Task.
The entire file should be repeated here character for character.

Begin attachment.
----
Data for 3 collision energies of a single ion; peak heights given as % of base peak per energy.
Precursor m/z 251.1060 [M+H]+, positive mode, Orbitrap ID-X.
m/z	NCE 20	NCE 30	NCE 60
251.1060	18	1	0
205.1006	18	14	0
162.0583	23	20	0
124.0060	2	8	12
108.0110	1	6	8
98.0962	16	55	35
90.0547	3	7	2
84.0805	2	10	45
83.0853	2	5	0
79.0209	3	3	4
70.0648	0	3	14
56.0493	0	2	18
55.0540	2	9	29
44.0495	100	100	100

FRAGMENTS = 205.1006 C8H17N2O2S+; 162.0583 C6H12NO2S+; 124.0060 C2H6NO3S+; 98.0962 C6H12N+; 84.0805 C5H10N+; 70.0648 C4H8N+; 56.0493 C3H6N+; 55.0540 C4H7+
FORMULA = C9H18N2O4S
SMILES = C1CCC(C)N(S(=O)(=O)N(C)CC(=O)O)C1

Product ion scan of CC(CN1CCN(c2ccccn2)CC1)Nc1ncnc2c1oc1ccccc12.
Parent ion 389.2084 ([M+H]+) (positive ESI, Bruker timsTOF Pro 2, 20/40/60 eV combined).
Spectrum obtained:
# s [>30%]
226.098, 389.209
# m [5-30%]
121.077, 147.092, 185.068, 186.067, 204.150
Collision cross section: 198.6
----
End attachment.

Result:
Data for 3 collision energies of a single ion; peak heights given as % of base peak per energy.
Precursor m/z 251.1060 [M+H]+, positive mode, Orbitrap ID-X.
m/z	NCE 20	NCE 30	NCE 60
251.1060	18	1	0
205.1006	18	14	0
162.0583	23	20	0
124.0060	2	8	12
108.0110	1	6	8
98.0962	16	55	35
90.0547	3	7	2
84.0805	2	10	45
83.0853	2	5	0
79.0209	3	3	4
70.0648	0	3	14
56.0493	0	2	18
55.0540	2	9	29
44.0495	100	100	100

FRAGMENTS = 205.1006 C8H17N2O2S+; 162.0583 C6H12NO2S+; 124.0060 C2H6NO3S+; 98.0962 C6H12N+; 84.0805 C5H10N+; 70.0648 C4H8N+; 56.0493 C3H6N+; 55.0540 C4H7+
FORMULA = C9H18N2O4S
SMILES = C1CCC(C)N(S(=O)(=O)N(C)CC(=O)O)C1

Product ion scan of CC(CN1CCN(c2ccccn2)CC1)Nc1ncnc2c1oc1ccccc12.
Parent ion 389.2084 ([M+H]+) (positive ESI, Bruker timsTOF Pro 2, 20/40/60 eV combined).
Spectrum obtained:
# s [>30%]
226.098, 389.209
# m [5-30%]
121.077, 147.092, 185.068, 186.067, 204.150
Collision cross section: 198.6